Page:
Patrick J. Buchanan: Why Congress is held in contempt
"I can use that pen to sign executive orders and take executive actions ... that move the ball forward."
"When I can act on my own without Congress, I'm going to do so," the President added later at North Carolina State.
This dismissal of Congress has gone almost unprotested. In an earlier age it might have evoked talk of impeachment. But not now. For though Congress may be the first branch of government in the Constitution, with the longest list of enumerated powers in Article 1, its eclipse has been extraordinary.
While ex-Secretary of Defense Robert Gates expressed disappointment in Obama and Hillary Clinton in his book "Duty," and was dismissive of Joe Biden, his view of Congress dripped with venom: "Uncivil, incompetent in fulfilling basic constitutional responsibilities (such as timely appropriations), micromanagerial, parochial, hypocritical, egotistical, thin-skinned, often putting self (and reelection) before country — this was my view of the majority of the United States Congress."
What happened to Congress? Not so long ago, school children were taught more about Sens. Henry Clay, John C. Calhoun and Daniel Webster than many of the Presidents of that pre-Civil War era.
Congress was granted the power to "coin money" and "regulate the value thereof." But in 1913, Congress transferred that power to the Federal Reserve. With the Fed as its steward, the dollar's purchasing power had fallen to that of a couple of pennies in 1913. And the Fed was responsible for the stock market bubble that bought on the Great Crash of 1929 and Great Depression, and the real estate and stock market bubbles that brought on our own Great Recession.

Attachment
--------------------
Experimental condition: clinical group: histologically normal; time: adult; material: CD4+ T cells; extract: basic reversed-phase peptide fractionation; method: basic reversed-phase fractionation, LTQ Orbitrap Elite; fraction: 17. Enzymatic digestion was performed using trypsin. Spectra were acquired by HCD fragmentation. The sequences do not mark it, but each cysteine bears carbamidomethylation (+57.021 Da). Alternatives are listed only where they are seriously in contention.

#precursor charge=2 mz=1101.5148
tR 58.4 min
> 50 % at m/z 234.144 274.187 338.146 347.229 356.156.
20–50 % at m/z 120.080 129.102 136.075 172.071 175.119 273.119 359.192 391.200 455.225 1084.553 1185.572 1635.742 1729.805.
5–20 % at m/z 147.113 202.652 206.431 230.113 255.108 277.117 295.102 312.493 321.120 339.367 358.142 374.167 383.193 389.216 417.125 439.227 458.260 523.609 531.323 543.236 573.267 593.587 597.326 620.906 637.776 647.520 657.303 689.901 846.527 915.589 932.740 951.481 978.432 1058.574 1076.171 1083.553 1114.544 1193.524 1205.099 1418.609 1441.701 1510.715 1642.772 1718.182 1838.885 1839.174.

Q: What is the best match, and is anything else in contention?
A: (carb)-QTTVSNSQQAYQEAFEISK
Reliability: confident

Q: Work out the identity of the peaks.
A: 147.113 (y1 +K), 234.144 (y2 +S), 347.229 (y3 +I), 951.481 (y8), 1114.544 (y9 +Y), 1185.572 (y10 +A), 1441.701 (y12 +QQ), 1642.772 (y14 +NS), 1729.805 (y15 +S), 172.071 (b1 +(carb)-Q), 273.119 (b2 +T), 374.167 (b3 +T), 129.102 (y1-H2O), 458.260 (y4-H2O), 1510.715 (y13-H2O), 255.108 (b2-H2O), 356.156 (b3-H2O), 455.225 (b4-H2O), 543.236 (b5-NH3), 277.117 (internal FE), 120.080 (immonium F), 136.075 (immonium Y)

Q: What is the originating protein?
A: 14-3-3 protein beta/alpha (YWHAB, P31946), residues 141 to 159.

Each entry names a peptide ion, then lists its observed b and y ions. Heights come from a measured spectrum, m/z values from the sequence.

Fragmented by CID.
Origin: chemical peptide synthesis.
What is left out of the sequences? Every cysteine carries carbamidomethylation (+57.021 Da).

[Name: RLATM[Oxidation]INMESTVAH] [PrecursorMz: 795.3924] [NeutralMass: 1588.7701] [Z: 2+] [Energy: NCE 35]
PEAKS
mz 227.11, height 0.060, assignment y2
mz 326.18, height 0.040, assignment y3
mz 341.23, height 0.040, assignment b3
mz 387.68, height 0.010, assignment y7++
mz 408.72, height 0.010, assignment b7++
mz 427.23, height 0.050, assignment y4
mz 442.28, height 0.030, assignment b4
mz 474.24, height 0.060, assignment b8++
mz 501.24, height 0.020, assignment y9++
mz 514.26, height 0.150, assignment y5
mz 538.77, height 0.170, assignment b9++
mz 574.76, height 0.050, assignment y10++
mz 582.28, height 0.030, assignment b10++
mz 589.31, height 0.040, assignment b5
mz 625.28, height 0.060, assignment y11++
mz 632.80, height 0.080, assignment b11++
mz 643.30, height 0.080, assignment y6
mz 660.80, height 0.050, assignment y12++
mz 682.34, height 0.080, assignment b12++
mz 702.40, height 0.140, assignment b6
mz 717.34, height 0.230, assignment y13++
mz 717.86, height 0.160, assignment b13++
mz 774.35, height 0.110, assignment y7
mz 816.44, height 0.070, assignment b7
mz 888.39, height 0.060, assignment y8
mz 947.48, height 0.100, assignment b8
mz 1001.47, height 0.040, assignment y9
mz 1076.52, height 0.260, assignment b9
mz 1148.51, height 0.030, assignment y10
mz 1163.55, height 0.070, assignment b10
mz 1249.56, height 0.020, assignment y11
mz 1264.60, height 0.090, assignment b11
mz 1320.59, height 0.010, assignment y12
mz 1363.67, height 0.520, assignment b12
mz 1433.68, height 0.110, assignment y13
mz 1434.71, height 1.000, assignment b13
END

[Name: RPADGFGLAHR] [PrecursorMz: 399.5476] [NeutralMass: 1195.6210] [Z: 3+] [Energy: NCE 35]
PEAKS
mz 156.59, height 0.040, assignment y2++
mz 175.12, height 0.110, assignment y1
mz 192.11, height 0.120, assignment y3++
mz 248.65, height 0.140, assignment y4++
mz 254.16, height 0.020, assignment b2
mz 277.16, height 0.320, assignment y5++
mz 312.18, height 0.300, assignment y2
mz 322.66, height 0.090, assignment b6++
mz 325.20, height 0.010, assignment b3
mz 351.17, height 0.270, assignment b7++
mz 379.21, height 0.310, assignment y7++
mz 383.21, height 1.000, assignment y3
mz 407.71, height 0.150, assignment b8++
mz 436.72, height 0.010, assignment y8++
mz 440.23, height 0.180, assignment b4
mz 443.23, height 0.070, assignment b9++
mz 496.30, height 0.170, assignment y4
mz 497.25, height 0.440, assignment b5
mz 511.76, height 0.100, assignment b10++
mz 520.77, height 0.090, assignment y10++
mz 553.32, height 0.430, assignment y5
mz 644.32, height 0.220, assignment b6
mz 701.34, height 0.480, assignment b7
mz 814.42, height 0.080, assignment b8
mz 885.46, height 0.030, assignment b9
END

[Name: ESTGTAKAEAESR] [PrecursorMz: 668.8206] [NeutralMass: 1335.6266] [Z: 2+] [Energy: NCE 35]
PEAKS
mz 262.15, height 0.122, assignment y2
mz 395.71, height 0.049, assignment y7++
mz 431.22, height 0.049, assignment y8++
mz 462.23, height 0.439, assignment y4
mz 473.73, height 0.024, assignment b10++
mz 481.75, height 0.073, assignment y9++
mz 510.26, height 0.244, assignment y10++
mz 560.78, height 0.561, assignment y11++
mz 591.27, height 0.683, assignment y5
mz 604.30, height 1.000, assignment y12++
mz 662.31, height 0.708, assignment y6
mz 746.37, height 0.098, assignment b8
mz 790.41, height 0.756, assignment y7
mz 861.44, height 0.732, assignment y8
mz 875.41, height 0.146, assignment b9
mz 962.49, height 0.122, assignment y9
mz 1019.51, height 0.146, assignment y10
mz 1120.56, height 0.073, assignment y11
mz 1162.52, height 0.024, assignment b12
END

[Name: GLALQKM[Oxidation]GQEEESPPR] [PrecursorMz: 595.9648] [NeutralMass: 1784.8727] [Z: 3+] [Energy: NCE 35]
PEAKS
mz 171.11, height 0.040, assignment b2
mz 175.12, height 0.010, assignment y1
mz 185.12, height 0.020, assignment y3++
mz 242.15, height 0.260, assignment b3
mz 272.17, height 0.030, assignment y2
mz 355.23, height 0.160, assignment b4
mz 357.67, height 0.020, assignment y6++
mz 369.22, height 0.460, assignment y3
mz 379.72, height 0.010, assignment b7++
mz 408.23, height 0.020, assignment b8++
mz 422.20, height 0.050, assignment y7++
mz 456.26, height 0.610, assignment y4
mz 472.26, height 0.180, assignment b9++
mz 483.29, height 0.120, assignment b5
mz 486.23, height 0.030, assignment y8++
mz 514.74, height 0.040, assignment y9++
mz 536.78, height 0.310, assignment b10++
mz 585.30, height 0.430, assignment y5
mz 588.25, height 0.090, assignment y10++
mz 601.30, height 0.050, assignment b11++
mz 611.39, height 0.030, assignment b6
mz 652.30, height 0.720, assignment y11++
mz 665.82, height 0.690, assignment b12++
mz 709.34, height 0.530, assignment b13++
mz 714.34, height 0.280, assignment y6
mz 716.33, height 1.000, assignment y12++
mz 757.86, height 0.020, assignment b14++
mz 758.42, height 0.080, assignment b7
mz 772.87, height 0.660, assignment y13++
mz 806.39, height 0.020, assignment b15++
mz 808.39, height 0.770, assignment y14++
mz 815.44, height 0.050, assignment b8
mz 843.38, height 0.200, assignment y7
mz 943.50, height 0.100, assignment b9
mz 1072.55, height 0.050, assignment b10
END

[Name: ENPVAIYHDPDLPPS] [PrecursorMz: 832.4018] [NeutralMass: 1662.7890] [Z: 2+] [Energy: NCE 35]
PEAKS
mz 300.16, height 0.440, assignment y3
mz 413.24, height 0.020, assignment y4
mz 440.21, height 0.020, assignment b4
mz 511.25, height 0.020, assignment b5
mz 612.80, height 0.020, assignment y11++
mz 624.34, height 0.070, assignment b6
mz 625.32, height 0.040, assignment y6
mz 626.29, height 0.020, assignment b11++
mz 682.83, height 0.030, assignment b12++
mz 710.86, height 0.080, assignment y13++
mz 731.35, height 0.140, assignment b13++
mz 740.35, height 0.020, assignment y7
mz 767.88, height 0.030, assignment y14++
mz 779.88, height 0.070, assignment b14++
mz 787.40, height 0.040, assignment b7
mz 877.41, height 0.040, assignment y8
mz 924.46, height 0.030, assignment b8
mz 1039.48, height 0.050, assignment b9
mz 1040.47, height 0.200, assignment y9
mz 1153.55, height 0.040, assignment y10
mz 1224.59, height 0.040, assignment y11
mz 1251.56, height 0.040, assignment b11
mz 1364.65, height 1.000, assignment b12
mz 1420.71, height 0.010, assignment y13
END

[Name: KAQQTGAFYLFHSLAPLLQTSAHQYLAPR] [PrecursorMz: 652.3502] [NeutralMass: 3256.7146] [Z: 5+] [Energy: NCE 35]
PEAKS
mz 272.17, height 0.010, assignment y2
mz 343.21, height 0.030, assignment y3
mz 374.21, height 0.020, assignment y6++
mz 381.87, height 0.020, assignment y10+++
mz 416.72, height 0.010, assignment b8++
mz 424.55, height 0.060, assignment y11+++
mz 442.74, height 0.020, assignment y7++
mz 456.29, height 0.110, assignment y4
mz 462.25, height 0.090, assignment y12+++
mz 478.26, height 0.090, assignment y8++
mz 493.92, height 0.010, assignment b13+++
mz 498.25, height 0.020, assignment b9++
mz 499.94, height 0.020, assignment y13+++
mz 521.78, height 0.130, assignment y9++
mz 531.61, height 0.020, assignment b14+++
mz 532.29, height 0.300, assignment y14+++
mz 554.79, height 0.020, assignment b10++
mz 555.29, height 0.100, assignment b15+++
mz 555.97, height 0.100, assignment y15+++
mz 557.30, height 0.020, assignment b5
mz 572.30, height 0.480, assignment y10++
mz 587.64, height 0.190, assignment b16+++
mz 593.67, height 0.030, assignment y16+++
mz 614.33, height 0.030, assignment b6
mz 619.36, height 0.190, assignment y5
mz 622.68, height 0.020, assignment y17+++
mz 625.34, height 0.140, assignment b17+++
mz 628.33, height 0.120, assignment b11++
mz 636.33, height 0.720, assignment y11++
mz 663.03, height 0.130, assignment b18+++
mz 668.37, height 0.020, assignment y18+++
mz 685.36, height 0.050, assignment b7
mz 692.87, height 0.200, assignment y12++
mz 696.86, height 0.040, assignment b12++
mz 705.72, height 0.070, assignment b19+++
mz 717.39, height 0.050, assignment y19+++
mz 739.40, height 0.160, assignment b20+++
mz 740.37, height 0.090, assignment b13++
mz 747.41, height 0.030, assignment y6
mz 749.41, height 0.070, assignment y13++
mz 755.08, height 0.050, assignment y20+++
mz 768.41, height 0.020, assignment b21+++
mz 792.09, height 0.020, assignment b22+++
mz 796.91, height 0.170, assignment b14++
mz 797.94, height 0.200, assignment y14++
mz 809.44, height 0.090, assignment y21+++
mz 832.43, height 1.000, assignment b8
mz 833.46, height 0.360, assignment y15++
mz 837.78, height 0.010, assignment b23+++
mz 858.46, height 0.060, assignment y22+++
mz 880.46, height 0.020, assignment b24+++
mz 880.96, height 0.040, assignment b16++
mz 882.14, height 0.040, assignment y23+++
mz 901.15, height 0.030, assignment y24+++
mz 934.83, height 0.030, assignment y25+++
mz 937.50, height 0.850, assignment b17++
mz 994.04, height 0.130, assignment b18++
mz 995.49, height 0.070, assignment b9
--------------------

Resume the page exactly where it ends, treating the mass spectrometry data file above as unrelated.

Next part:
Though Congress was granted exclusive power "to declare war," our last declared war was in 1941.
Obama today draws "red lines" and tells nations not to cross them or we bomb, and announces to the world that, in dealing with Iran, "all options are on the table," meaning war.
Patrick J. Buchanan is the author of "Suicide of a Superpower: Will America Survive to 2025?"
READER COMMENTS: 1
- Where is Shaheen? Hiding from you - 64
- Portman's good point: A leadership deficit all around - 3
- Wheeler in Dist. 5: A GOP fighter for the little guy - 4
- GOP for legal pot? Hemignway's high help - 12
- Obama's indecision: In NH, only Ayotte urges action - 56
- Concealed controversy: Our 'Mother, may I' gun policy - 57
- Innis in the 1st: A strong choice for Congress - 11
- Obama waits: A terror threat grows - 41
- For U.S. Senate, Scott Brown best NH candidate come November - 73
READER COMMENTS: 0
- Goffstown's Bourque impresses; Memorial, Bishop Guertin, Pinkerton win in Queen City Jamboree - 0
- Hanover boys soccer edges defense-minded BG - 0
- NH Fisher Cats, Pierre stun Rock Cats in 4-3 win - 0
- Helping hands for new St. Anselm students in Manchester on move in day - 0
- To market, to market: Market Basket shoppers flock on in - 0
- Nashua Market Basket employee: 'Worth every day of work lost' - 0
- NH teen killers to get sentence reviews after state Supreme Court decision - 0
- Manchester raid came 8 months after home invasion - 0
- NH killer in 1991 Smart trial seeks time with wife - 0
Where is Shaheen? Hiding from you
Goffstown's Bourque impresses; Memorial, Bishop Guertin, Pinkerton win in Queen City Jamboree
Hooksett highs: A good multiple choice test